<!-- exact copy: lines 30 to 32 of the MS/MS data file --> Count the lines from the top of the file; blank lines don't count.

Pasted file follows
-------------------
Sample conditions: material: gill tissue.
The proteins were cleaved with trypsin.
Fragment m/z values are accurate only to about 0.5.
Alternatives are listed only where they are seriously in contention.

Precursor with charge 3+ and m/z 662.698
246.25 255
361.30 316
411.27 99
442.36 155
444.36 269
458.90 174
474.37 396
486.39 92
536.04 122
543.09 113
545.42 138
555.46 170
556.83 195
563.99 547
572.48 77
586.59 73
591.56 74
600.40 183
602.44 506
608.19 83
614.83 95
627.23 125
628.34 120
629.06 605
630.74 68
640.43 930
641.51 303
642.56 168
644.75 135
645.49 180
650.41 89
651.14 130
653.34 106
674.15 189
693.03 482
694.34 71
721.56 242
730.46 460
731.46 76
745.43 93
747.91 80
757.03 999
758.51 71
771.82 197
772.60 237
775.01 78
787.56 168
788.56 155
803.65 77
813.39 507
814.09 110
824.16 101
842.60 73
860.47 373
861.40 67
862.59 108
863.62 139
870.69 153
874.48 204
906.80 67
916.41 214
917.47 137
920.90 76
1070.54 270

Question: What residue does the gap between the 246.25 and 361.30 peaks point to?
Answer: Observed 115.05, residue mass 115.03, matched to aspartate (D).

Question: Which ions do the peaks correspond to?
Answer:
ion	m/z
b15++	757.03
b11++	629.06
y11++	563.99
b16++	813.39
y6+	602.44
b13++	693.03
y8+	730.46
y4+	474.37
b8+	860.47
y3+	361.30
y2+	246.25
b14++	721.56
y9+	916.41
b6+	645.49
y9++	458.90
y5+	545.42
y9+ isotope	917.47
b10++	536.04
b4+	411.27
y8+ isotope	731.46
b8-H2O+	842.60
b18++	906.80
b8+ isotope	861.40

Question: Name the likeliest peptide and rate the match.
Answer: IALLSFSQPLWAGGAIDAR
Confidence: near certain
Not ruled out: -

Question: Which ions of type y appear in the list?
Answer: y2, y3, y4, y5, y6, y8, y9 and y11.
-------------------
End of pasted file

630.74 68
640.43 930
641.51 303